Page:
Home to difference-makers like Rosa Parks, Martin Luther King Jr. and Judge Frank M. Johnson, as well as current leaders like Bryan Stevenson, author of “Just Mercy” and founder of the Equal Justice Initiative, Montgomery continues to face tough issues head on, initiating unprecedented change and inspiring the nation to fight for justice and equality. The city will inspire you too. A visit to Montgomery provides the opportunity to learn the lessons of our past and discover how you can play a part in creating a brighter future for all.
Get personal and purposeful with your trip by enlisting a knowledgeable and entertaining guide. See Montgomery through a different lens with More than Tours, recently featured in National Geographic Traveler, or let original Civil Rights foot-soldier and Selma-to-Montgomery marcher Jake Williams escort you on a site-seeing tour based on his first-person perspective. Gain encouragement from Wanda Battle with Legendary Tours and see first-hand the places where Dr. Martin Luther King Jr. transformed from a young preacher to the internationally known Civil Rights leader at the Dexter Avenue King Memorial Church and Parsonage or hear real life perspectives of intriguing landmark site from guide Ann Clemons of Triple E Group Services. Stop for a bite a the 102-year-old Chris’ Hotdogs on historic Dexter Avenue, and you’ll have something delicious in common with F. Scott Fitzgerald, Hank Williams, Dr. Martin Luther King and Elvis Presley, all of whom enjoyed their share of this eatery’s famous hot dogs and burgers. Or check out new vegan restaurant Plant Bae, whose owners chowed down on diverse plant-based dishes in foodie meccas like New York, Las Vegas, and Atlanta to find ideas for their menu.
In the Afternoon, uncover what drove the Montgomery Bus Boycott at the Rosa Parks Museum and Library, learn about the martyrs of the movement at the Civil Rights Memorial and Museum and visit a rehabilitated Greyhound bus station, now the Freedom Riders Museum, that tells the tale of a brutal attach. At the Dexter Avenue King Memorial Church and Parsonage, stand in the spots where Dr. Martin Luther King Jr. transformed from young preacher to internationally known Civil Rights leader. If you have time, hop across the interstate to Alabama State University’s Interpretive Center, a $5 million center located on ASU’s campus that honors the 1965 Selma to Montgomery March and the martyrs and foot-soldiers who made voting rights history happen.
If you’re staying in the walk-able downtown area, end your day with elevated Southern fare in the rustic yet elegant Central, or check out the options of Alley Station, located in a renovated 1895 warehouse in the heart of the downtown entertainment district.
Start your day the Montgomery way with a plate of biscuits at Cahawba House. Or, if your tastes are more exotic, try the Crazy Eggs and arepas at D’road Café. You’ll need the energy to fully explore two new—and internationally recognized—Civil Rights experiences created by the Equal Justice Initiative that offer complete context for current conversations about racial equality.
Start by spending some time at The Legacy Museum, followed by a visit to EJI’s Pavilion for lunch at Pannie George’s. Next, catch the free shuttle to The National Memorial for Peace and Justice, and don’t rush here. This powerful site is challenging minds and changing hearts by sharing compelling stories and shining a spotlight on truths that need to be told. Re-fuel with a locally roasted coffee and a pastry at Prevail Union, named Alabama’s best coffee by Food & Wine magazine, before your dinner at Old Cloverdale’s best kept secret, EL Rey Burrito Lounge, a funky gem serving up Mexican-inspired, locally sourced food with an array of delicious vegetarian items. After your evening meal, mosey on over to nearby Leroy Bar and sip a libation from its carefully curated craft beer selection or creative cocktail menu.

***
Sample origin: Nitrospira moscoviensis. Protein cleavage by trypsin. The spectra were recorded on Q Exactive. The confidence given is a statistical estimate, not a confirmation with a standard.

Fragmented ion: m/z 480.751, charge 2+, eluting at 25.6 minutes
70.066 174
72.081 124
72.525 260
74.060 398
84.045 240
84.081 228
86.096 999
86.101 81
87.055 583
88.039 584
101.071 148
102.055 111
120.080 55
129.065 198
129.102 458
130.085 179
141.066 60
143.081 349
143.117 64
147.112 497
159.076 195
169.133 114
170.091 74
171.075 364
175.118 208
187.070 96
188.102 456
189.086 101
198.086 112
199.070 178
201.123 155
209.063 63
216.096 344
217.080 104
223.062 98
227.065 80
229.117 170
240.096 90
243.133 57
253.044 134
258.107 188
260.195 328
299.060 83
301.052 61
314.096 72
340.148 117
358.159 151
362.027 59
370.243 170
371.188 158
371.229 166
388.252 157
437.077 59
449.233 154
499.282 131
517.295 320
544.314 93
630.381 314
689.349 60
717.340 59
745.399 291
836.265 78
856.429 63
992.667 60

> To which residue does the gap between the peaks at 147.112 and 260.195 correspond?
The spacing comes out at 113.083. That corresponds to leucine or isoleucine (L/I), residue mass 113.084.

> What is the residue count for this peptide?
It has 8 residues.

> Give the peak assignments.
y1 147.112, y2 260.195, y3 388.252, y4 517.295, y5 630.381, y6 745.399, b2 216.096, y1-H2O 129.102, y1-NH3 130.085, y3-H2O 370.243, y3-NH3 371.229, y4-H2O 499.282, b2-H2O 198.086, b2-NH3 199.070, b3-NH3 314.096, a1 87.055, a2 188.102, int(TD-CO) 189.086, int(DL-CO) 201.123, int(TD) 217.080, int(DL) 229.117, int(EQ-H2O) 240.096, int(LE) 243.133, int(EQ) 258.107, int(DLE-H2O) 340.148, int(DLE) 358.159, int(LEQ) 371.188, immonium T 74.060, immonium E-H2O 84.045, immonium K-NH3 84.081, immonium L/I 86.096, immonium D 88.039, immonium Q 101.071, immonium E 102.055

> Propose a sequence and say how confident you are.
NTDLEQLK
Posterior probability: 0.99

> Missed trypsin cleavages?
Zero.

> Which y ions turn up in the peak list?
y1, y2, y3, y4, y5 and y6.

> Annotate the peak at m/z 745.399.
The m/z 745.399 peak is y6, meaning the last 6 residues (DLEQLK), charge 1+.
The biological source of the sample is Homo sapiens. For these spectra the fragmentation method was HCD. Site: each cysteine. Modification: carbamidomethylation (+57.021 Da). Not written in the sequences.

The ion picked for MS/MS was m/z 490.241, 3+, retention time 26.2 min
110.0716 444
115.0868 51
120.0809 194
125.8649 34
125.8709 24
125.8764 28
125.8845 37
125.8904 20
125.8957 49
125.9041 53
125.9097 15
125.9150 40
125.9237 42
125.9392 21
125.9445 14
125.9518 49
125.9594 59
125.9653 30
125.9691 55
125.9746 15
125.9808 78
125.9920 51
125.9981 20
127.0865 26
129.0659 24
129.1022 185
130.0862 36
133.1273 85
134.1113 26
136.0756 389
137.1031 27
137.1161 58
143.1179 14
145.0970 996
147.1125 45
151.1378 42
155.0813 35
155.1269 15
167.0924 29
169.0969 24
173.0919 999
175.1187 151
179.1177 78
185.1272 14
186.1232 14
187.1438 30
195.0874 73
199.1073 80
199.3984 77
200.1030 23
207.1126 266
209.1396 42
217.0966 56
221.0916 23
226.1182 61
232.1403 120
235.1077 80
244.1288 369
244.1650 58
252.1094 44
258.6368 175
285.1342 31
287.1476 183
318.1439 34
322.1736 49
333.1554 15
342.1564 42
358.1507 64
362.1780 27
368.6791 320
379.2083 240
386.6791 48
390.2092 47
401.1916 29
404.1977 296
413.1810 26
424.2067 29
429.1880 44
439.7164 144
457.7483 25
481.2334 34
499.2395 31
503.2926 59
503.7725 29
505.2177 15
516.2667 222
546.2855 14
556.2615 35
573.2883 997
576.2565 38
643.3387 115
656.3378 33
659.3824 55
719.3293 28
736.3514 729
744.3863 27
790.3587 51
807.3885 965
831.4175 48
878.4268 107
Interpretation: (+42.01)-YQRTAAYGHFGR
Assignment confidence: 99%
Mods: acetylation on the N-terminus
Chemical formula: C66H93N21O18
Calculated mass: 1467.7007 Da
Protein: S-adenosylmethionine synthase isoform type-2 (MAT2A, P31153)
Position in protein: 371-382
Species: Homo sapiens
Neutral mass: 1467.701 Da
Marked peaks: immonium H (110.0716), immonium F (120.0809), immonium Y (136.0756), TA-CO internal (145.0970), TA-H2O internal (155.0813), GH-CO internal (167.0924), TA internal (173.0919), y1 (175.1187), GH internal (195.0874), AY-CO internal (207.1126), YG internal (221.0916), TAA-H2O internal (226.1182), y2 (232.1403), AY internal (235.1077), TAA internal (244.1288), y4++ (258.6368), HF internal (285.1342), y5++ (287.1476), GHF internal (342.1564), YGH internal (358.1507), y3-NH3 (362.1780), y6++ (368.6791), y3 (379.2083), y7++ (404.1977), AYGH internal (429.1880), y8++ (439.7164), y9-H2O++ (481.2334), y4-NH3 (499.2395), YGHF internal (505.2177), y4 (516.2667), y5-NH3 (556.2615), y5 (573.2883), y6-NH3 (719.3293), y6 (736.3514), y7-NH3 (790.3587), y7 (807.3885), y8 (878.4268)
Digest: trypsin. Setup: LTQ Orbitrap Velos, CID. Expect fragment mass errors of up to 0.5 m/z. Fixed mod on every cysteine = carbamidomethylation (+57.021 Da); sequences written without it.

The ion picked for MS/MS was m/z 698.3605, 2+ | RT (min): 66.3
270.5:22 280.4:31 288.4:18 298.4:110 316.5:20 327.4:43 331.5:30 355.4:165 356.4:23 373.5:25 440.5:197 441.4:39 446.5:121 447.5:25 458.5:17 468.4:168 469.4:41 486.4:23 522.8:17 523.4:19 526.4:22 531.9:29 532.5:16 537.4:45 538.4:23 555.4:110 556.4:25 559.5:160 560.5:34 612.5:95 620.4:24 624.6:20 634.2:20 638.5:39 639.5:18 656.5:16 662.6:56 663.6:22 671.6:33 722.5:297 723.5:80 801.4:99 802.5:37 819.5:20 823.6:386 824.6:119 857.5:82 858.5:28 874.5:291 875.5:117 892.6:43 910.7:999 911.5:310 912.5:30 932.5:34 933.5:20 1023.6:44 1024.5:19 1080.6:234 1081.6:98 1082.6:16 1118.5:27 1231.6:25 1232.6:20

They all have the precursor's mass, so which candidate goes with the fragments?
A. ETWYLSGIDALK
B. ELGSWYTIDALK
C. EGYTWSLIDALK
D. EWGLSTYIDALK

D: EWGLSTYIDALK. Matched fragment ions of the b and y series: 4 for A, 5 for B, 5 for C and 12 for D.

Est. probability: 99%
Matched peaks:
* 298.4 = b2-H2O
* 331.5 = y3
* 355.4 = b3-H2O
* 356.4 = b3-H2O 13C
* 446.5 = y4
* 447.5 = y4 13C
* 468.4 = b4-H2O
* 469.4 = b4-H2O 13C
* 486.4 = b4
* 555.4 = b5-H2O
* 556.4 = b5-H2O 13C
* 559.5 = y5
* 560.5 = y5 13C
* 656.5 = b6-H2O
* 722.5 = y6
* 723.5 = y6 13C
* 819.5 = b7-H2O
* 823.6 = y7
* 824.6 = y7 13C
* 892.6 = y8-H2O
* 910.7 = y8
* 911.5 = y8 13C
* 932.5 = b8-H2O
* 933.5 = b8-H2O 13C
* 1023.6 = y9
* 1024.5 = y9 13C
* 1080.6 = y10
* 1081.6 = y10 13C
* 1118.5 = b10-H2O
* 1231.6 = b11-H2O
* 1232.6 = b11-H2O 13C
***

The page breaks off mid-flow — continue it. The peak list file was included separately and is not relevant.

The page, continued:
Begin at Café Louisa and chose from a tempting selection of house-made organic breads, scones, muffins and more. Or cozy up to some Southern comfort food classics at Barbara Gail Neighborhood Grille, where everyone is welcomed like family. Next, load up on local loot at Southern Arts and Makers Collective, an eclectic shop downtown packed with jewelry, paintings, pottery and more all made by Montgomery hands. (Check its social media to find details like pop-ups with local bakers, plus art and craft classes and workshops.)
Take a break and relax with a craft brew at Common Bond Brewers, where the brewers and staff invite you to linger over a pint and make a connection. When hunger strikes, the brewery’s neighbor, Bibb Street Pizza, will send over a pizza, Stromboli, or salad. Or belly up at That’s My Dog Jr., a restaurant run completely by teenagers and designed to empower and employ local youth. Brenda’s BBQ is another tasty option for filling your stomach and your heart; it’s just steps away from some of the moving murals (see pg. 49) created by local artists that express Montgomery’s history through the eyes of present-day activists. And no tour of the city’s meaningful sites is complete without a visit to the Frank M. Johnson Jr. Federal Building and United States Courthouse, where Judge Johnson presided over some of the country’s most pivotal Civil Rights cases.
Grab your last supper at Saza Serious Italian, which offers thin-crust pies and Italian fare in colorful, brick-walled quarters. Then, toast the city goodnight with a craft cocktail on the patio or a game of ping pong with a new friend at Montgomery’s friendliest neighborhood bar, KRU at Mt. Meigs.